Both joint ventures were eventually ended, with Dial taking total net losses of $37.6 million for the ventures. This included $30.5 million in special charges related to exit activities. The Dial/Henkel LLC joint venture discontinued operations of Purex Advanced laundry detergents in 2000, and in 2001 the Customer Cleaner home dry cleaning business was discontinued. Dial sold its interest in the Dial/Henkel Mexico joint venture to Henkel for $18.9 million in 2000, taking a $5 million loss on the sale.
Outside of product portfolios, Henkel also gains several manufacturing facilities from Dial. These include: Aurora, Ill. (bar soaps); Fort Madison, Iowa (canned meats); St. Louis, Mo. (dry and liquid laundry detergents); West Hazleton, Pa. (liquid detergents, liquid soaps and fabric softeners); Los Angeles, Calif. (liquid detergents and powdered soap); and Guatemala City, Guatemala (bar soaps).
Fate of Clorox
And Ecolab Uncertain
While Henkel and Dial await closure on their deal, two other companies in the cleaning market-Clorox and Ecolab are considering what the next move by Henkel will be. When announcing its plan to acquire Dial, Henkel said that it would consider selling its roughly 29.5 percent stake in Clorox and its roughly 29 percent stake in Ecolab. Last year, Henkel set up some of the framework for divesting its stake in Clorox by authorizing a share repurchase of $50 million for Clorox and another $255 million share repurchase over the next two years. However, analysts are not so sure that Clorox would necessary take the bait and repurchase its shares or if Henkel would necessary sell its stake in Clorox.
"There has been no specific indication from Henkel as to how/if/when it intends to liquidate its position in Clorox," says Credit Suisse First Boston (CSFB) analyst Lauren Lieberman.
It is also unclear how Clorox may proceed. A direct repurchase of its stock would be accretive to Clorox. Repurchasing Henkel's 66 million Clorox shares would be significantly accretive to Clorox's earnings (38 cents per share or 15 percent) discretionary cash flow (36 cents per share or 26 percent), explains Ms. Lieberman. However, of significant concern is how the repurchase would affect Clorox's credit rating.
"As for the likelihood of Clorox repurchasing Henkel's stake, we think the most important issue is whether or not Clorox would maintain its investment grade status in the process," says CSFB's Ms. Lieberman. "We estimate that Clorox would need to more than triple its debt load, and there would be a significant change in its key credit ratios." Clorox is currently rated A+ by Standard and Poor's and A1 by Moody's. The analyst looked at three key financial ratios in before (no repurchase) and after (repurchase) scenarios-(1) EBITDA (earnings before interest, taxes, depreciation and amortization) interest coverage, (2) total debt to capital and (3) total debt to EBITDA. Using S&P's median ratios for the industrials group, a Clorox post-repurchase would fall in the BBB category.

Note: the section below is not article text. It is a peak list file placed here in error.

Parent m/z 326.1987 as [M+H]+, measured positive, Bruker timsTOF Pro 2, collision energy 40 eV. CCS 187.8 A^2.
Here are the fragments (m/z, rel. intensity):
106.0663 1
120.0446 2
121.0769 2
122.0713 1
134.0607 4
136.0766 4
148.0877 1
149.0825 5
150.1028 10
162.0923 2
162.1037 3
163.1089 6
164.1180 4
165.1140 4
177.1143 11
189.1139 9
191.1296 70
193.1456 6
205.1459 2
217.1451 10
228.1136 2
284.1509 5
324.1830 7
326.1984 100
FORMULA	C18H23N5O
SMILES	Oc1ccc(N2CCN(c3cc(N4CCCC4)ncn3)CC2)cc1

"We do not think management is willing to risk its credit rating," says Ms. Lieberman. "We would expect the company to finance any potential stock buy-back in a way that would preserve its investment grade status," she says. "One possibility is a direct repurchase of the entire stake, and a Clorox-led secondary offering of a portion of the repurchased shares."
P&G Also Makes Move
Although Henkel-Dial was the major deal in the household sector in 2003, P&G also made a move to increase its position in laundry detergents by acquiring several Colgate-Palmolive heavy-duty laundry detergents brands in Western Europe. The products included Axion and Gama in France, Dynamo in Denmark, Dinamo in Italy and Ajax in Sweden.
"This deal is great news for P&G," says Paul Polman, president of Western Europe for P&G. "It is fully in line with our strategy to focus on and build our fabric care business-a core category for P&G."
P&G accounts for over one-third of the laundry detergent market in Western Europe, according to Euromonitor PLC, a London-based market research firm. The newly acquired brands, which had combined sales of $100 million, brings P&G's regional share to roughly 36 percent. The most significant impact will be in France, the second largest laundry detergent market in Europe after the UK, where Henkel and Unilever hold the number one and two positions. The acquisition of Axion and Gama in France makes P&G the number one player in France, whose detergents market is valued at 1.4 billion, according to Euromonitor.
The acquisition of the Dinamo brand in Italy, Europe's fourth largest market, will increase P&G's top position by roughly 1.3 percentage points, where it faces steep competition from Henkel and Reckitt Benckiser.
P&G's four major European brands are Ariel, Bold, Daz and Fairy. The Ariel brand has been pressured by a decline in powder sales.